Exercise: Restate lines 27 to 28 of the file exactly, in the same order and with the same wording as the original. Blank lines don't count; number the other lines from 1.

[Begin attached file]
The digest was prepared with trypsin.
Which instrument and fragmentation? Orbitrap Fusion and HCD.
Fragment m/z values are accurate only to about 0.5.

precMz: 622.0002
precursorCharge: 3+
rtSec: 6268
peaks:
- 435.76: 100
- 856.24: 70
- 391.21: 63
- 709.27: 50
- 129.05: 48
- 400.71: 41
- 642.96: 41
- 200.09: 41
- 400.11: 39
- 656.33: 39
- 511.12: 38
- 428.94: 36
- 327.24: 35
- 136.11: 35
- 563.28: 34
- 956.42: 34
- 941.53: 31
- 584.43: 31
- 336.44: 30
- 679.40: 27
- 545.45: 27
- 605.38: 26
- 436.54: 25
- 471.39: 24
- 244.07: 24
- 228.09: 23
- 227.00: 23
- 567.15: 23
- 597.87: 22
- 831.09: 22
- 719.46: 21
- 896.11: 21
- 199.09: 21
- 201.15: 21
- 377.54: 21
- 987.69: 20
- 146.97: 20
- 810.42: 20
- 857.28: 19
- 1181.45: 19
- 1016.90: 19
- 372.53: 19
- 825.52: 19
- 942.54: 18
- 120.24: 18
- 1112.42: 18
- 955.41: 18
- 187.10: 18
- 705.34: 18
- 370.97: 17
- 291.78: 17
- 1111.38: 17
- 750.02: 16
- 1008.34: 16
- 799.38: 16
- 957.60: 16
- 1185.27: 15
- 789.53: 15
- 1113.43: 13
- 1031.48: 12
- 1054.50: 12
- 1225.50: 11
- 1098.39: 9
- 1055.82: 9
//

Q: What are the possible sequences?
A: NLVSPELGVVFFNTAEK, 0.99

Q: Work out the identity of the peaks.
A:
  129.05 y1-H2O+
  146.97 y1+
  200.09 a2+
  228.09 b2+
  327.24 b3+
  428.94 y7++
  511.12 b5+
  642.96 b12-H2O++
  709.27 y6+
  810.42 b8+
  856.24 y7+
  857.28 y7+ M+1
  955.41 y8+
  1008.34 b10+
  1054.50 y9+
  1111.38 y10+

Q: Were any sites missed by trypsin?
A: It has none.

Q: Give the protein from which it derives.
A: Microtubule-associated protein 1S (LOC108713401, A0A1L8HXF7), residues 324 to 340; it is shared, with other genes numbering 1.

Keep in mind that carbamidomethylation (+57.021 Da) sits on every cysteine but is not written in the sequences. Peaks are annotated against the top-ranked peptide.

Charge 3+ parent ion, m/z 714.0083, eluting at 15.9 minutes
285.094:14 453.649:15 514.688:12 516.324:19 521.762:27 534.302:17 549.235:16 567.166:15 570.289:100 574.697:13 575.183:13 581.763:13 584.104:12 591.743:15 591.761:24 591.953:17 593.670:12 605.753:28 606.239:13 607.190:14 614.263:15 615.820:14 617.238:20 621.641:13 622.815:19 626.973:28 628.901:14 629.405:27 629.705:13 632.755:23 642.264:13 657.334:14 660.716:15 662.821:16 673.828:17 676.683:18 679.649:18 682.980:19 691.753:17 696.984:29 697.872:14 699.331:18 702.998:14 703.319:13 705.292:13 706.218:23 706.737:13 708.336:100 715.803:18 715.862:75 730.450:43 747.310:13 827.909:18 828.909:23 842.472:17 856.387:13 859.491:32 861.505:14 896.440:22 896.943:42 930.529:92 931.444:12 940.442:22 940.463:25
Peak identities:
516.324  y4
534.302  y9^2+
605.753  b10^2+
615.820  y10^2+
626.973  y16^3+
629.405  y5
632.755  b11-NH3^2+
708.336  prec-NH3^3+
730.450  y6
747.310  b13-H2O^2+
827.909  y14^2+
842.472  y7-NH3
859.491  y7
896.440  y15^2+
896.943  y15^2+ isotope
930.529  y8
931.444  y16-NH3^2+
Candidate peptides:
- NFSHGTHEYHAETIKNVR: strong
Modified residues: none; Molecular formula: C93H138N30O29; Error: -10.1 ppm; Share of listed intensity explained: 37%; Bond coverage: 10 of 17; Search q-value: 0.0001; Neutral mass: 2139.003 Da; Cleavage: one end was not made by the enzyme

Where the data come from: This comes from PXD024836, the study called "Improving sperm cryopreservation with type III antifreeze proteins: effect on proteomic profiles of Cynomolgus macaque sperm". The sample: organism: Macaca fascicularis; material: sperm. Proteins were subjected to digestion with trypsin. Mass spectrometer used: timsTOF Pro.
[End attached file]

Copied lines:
- 679.40: 27
- 545.45: 27